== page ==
With just over three weeks remaining until I up sticks and move to Berlin, it’s fair to say that THE FEAR has me firmly in its clutches. I’d estimate that around 5% of me is excited, while the other 95% wants to get under my duvet and hide. In fact, if I hadn’t announced publicly that I was leaving, there’s a pretty good chance that I would have quietly chickened out of the whole thing by now.
Of course, it would be the easiest thing in the world for me to stay. I’ve worked hard over the last couple of years, building up my company and my reputation. Even when it seemed like my reputation was circling the drain, with people telling me I’d never work in this town again, somehow things turned around and I got more work rather than less. People here know me – a blessing and a curse – and most of them like me and trust me. Staying would be the logical thing to do.
But, I know in my heart that I do not want to stay in Latvia long-term. While I’ve had some good times, there’s just too much about this country that annoys or saddens me. And while ‘blog me’ is happy to have plenty of ranting material, ‘real me’ has been struggling for some time now. Believe it or not, I don’t actually want to be angry or sad. Plus, I have to leave before this ever seems like a good fashion choice.
So, I’m off to Germany. You might be wondering about THE FEAR – after all, it’s not my first time moving country. It is, however, the first time I’ve moved like this. When I moved to Poland, and later to Latvia, I had a job lined up. The schools even provided apartments – I guess they need extra incentives to persuade people to move to this part of the world. I got picked up at the airport, dropped off at my new home, and had a job to go to a few days later. My move to Germany is a bit more like jumping off a cliff, and hoping my good looks, in-depth knowledge of all things leopard print, and a bit of luck of the Irish save me from being smashed to pieces.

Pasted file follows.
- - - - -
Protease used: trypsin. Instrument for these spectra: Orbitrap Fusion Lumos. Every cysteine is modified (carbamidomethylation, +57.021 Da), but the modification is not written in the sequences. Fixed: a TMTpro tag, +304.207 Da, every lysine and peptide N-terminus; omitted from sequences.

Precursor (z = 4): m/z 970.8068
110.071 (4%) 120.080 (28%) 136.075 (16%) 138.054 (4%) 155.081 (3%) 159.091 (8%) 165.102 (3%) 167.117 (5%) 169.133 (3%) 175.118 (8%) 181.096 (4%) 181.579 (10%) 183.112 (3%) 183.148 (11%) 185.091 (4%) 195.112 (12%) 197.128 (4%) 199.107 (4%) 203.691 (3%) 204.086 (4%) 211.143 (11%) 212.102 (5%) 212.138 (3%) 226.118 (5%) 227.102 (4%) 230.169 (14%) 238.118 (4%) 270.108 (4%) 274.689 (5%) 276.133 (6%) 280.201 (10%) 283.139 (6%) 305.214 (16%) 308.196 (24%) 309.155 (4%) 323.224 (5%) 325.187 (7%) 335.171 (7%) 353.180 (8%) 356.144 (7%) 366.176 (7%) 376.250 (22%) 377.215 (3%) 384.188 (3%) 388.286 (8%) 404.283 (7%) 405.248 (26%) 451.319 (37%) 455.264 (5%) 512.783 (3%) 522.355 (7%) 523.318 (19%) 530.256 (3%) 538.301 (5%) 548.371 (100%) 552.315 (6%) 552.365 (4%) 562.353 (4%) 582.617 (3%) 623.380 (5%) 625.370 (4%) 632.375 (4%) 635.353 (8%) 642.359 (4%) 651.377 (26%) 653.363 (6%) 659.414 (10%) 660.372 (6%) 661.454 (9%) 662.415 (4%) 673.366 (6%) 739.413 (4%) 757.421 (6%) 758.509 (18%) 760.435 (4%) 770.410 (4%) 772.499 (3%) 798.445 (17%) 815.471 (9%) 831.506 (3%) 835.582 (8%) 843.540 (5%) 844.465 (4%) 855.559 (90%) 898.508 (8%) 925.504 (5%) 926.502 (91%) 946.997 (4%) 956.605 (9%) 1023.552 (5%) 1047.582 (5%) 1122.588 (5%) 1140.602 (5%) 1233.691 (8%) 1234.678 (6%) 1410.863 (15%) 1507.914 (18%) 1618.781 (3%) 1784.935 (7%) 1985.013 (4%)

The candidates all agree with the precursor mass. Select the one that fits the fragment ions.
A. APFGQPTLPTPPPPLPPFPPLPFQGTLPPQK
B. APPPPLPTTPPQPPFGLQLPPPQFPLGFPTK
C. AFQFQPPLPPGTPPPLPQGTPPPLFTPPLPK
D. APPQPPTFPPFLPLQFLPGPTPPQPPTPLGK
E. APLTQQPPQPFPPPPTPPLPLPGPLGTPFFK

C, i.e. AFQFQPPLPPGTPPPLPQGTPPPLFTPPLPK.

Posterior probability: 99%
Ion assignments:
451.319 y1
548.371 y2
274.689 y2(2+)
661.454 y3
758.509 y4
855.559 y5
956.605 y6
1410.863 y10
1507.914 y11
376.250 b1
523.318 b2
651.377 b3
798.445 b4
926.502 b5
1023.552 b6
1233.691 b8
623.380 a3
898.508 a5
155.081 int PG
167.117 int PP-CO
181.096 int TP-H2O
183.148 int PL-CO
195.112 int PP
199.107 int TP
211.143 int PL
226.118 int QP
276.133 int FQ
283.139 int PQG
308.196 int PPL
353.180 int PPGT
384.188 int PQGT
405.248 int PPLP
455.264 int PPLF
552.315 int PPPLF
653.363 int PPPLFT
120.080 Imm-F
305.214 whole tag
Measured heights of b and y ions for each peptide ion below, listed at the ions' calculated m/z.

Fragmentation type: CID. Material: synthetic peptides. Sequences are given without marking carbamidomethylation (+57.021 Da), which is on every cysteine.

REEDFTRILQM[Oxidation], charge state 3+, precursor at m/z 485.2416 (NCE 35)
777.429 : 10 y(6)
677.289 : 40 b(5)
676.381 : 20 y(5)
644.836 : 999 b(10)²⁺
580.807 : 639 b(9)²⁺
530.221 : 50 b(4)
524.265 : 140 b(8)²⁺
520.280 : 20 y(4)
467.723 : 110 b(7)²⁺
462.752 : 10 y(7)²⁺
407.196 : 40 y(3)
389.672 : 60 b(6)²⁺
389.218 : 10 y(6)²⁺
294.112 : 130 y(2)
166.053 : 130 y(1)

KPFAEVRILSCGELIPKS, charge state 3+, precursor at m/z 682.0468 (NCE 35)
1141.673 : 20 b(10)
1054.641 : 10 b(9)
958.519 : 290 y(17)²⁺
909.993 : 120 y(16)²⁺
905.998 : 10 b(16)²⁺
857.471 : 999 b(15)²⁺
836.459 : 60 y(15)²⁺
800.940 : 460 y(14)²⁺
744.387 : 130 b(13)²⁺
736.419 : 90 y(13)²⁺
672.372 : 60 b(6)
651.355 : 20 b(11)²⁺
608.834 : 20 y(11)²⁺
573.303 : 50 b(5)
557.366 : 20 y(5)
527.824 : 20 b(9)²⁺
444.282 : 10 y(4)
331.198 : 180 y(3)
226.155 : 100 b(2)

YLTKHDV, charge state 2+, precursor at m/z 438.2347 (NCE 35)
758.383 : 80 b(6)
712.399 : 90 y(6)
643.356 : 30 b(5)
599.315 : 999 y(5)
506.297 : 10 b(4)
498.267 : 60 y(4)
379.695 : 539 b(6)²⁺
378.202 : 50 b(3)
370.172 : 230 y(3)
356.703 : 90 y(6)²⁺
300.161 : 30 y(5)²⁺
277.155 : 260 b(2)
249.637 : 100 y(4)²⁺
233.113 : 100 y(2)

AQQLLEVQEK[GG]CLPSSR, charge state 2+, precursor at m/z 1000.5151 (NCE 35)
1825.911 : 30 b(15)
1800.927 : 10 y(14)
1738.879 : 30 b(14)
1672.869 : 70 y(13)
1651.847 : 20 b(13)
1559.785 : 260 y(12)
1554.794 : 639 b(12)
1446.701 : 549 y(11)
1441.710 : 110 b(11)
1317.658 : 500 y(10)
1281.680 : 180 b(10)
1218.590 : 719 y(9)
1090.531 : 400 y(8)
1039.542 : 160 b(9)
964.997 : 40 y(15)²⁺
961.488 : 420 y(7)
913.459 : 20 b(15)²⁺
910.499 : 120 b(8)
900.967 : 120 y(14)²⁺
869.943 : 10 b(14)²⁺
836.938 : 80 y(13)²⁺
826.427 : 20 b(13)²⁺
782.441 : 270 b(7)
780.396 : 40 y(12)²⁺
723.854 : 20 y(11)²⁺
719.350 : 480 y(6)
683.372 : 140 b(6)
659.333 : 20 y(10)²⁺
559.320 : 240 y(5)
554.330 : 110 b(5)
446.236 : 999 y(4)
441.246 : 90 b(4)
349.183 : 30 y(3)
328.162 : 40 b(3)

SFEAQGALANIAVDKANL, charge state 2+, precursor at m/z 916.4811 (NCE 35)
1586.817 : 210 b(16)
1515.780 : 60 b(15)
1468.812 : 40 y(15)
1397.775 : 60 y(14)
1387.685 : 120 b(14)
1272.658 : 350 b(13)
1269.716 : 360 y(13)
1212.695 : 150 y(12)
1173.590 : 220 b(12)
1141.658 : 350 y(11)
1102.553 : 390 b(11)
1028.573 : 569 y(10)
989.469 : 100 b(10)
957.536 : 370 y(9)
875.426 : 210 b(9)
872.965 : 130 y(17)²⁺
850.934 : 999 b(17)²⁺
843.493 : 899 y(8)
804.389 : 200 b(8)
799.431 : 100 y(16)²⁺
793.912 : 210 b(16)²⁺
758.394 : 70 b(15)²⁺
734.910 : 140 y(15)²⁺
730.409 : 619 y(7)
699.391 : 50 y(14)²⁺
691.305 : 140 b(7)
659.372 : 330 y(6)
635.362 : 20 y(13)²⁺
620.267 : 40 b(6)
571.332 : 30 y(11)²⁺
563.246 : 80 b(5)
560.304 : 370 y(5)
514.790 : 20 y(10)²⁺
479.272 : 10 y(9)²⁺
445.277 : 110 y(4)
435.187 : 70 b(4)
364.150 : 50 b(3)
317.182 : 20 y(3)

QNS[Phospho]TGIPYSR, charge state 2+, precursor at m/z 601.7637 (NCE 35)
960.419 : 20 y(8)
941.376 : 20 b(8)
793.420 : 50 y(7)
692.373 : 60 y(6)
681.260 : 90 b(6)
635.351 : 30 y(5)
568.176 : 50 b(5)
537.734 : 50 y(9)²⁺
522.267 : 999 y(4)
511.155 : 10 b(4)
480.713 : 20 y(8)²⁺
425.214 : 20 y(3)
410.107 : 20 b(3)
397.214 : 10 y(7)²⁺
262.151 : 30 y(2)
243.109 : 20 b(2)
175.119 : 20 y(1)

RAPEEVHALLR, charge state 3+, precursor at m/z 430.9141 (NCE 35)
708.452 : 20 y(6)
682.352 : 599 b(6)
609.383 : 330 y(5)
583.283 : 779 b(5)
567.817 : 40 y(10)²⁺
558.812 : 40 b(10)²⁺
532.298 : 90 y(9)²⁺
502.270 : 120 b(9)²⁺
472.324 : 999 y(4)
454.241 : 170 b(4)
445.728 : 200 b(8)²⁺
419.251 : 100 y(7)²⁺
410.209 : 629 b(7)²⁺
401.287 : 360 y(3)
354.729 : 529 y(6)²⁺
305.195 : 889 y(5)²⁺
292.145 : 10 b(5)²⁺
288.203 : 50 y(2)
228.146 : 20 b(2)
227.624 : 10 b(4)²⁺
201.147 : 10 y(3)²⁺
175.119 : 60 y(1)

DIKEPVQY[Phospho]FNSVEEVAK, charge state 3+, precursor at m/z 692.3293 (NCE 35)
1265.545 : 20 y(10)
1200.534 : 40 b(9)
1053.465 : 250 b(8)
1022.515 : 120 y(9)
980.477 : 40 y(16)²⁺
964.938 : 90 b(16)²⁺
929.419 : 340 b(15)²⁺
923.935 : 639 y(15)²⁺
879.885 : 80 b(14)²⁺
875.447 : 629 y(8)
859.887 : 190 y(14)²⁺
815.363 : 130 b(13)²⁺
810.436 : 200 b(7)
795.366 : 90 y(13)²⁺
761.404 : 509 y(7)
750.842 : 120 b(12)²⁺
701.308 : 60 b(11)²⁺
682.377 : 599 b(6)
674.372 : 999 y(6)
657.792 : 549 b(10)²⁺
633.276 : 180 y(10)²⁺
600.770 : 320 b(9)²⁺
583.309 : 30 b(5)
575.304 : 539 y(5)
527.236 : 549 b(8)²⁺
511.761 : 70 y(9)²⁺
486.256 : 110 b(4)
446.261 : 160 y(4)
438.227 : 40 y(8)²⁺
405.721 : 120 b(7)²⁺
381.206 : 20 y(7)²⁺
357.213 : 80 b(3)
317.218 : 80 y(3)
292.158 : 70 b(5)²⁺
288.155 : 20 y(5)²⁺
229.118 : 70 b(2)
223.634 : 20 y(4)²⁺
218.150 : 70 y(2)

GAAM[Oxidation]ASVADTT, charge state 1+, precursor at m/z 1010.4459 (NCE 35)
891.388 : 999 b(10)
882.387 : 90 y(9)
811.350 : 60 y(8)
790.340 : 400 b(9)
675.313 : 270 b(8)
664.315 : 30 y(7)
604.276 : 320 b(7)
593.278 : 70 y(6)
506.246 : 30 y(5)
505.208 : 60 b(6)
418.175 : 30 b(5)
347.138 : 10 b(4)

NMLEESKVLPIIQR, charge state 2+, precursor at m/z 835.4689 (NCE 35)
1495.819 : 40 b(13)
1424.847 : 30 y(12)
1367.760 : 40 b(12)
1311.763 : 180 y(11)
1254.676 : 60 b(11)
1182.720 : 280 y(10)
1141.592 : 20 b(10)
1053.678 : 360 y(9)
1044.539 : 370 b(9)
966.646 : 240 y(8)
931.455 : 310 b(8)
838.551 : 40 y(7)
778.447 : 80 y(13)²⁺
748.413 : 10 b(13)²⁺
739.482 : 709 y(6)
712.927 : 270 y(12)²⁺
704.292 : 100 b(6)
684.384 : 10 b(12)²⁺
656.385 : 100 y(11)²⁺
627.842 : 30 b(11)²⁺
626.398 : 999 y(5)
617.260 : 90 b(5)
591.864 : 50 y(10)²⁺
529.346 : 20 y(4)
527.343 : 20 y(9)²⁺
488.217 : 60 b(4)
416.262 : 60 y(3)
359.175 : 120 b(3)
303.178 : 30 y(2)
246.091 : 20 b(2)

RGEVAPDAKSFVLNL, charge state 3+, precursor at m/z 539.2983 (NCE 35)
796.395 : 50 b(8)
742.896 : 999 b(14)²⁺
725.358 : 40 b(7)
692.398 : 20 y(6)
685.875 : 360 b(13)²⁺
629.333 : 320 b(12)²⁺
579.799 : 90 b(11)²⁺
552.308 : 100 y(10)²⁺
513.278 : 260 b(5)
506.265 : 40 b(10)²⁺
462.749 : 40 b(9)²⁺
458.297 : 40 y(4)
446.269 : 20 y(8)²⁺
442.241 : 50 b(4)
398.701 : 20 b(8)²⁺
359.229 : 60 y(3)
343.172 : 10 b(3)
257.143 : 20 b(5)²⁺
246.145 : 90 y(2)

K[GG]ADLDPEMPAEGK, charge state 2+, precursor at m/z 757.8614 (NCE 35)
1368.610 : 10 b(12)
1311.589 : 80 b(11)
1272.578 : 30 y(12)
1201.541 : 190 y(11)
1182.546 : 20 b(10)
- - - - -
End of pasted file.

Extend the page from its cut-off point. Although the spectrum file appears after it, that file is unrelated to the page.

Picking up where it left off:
Naturally, I’ve been diligently firing off CVs to every language school in Berlin, but the few that have got back to me want to wait until I’m actually in Berlin to have an interview. So, I guess the plan, if you can call it a plan, is to keep my Latvian company open for a few months until I can set up a German company. Then I start pestering every school in person, hoping someone takes pity on me and gives me some freelance work to get me started. Then I just need to find somewhere to live… Easy, right!?
There really is no plan B, so a few months from now, you’ll either be reading about how fabulous my new life in Berlin is, or reading about how this Irish expat fell flat on her face.
I guess it will probably be entertaining either way.